We all like to think we live our lives by making rational decisions – and surely, a business’s best interests are served by prioritising long-term growth? Well even before the recent market turmoil caused by Covid-19, the 2019Growing New Zealand’s Capital Markets report and the NASDAQ business survey both found that businesses globally were facing greater pressure from investors to deliver short-term results at the expense of longer-term growth.
Although, understandably, in the current Covid-19 environment, businesses are focusing on short-term survival, do publicly listed businesses sometimes focus too much on short-term performance - and what can we learn from this?
Like most public markets, businesses listed on the NZX are required to comply with a ‘continuous disclosure’ regime to ensure investors are kept informed. Directors and managers must ensure any information that might influence the price of the business’s shares, must be made immediately publicly available to the whole market. The impact such disclosures can have on short-term share price can make directors rightly nervous. The directors of the Warehouse are probably regretting the wording of their recent disclosure, for example, where they claimed their stores would remain open during the lockdown. After a jump in their share price, followed by the discovery that they were not considered an essential service, The Warehouse may now face penalties, if they’re found to have broken the NZX rules.
This constant disclosure of business activities and subsequent media scrutiny can incentivise a focus on short-term results that have an immediate positive impact on share price. The combination of this, alongside disclosure requirements and liability settings, corporate governance obligations and expectations, and greater intervention from shareholders means that publicly listed businesses can be put off from investing in longer-term projects in favour of short-term wins.
Well-functioning capital markets are important for a healthy economy – even more so in the current economic conditions. There are many components to well-functioning capital markets, which include capital raising mechanisms for smaller businesses, such as private markets, crowdfunding, angel investment, venture capital and private equity. A healthy market should provide solutions that cater to all types of viable businesses and give them the best opportunities to grow.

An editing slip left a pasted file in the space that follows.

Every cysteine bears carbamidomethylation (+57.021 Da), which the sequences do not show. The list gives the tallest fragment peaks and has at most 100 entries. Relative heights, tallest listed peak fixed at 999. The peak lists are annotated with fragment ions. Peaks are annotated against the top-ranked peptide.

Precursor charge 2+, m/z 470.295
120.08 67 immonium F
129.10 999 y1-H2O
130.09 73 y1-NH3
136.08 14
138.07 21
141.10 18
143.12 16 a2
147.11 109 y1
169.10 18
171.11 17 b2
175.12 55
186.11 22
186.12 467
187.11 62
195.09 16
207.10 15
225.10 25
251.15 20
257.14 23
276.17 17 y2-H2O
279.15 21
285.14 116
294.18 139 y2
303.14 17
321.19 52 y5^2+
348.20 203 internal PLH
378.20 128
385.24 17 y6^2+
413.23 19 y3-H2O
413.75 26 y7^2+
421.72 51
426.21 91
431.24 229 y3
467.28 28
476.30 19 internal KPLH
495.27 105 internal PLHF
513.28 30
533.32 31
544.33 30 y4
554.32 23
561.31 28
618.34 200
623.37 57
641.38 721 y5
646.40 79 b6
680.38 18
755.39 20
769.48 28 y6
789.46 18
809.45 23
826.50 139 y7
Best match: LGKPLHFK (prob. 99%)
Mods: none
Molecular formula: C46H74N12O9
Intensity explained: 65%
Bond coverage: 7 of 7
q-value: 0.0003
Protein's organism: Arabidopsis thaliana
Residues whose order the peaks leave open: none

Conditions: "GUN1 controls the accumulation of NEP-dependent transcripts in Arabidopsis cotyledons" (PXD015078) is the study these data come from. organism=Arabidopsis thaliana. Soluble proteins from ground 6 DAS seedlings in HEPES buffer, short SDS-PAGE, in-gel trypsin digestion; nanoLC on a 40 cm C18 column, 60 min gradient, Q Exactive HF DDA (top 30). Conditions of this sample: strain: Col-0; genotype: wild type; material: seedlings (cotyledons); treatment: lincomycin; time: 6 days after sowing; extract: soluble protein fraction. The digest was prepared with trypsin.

Catalist’s new stock exchange designed for small and medium-sized businesses (SMEs), will conduct trading using periodic auctions, rather than continuously - but with the requirement that businesses disclose all material information ahead of each auction. Periodic trading means investors can take more consideration towards the long-term opportunities for a business, as they don’t have to make snap decisions or deal with prices changing wildly from day to day. The businesses themselves can get on with the running of their business between auctions and only have to give periodic updates to investors. The information updates they do provide contain the full context of the business, rather than having to constantly drip feed new information, as under the continuous disclosure rules of a traditional stock exchange.
At a time where SMEs are struggling with the impact of Covid-19, the Catalist Public Market will help to fill a gap in our capital markets. As well as giving SMEs new ways to raise capital, periodic trading will focus investor decisions on the business’s medium to long-term fundamentals, helping to reduce the impact of short-termism. Coming out the other side of this pandemic, both investors and businesses are presented with an opportunity to enable growth and job creation.
Interested in more information about our new marketplace? Contact us now.
By Michelle Polglase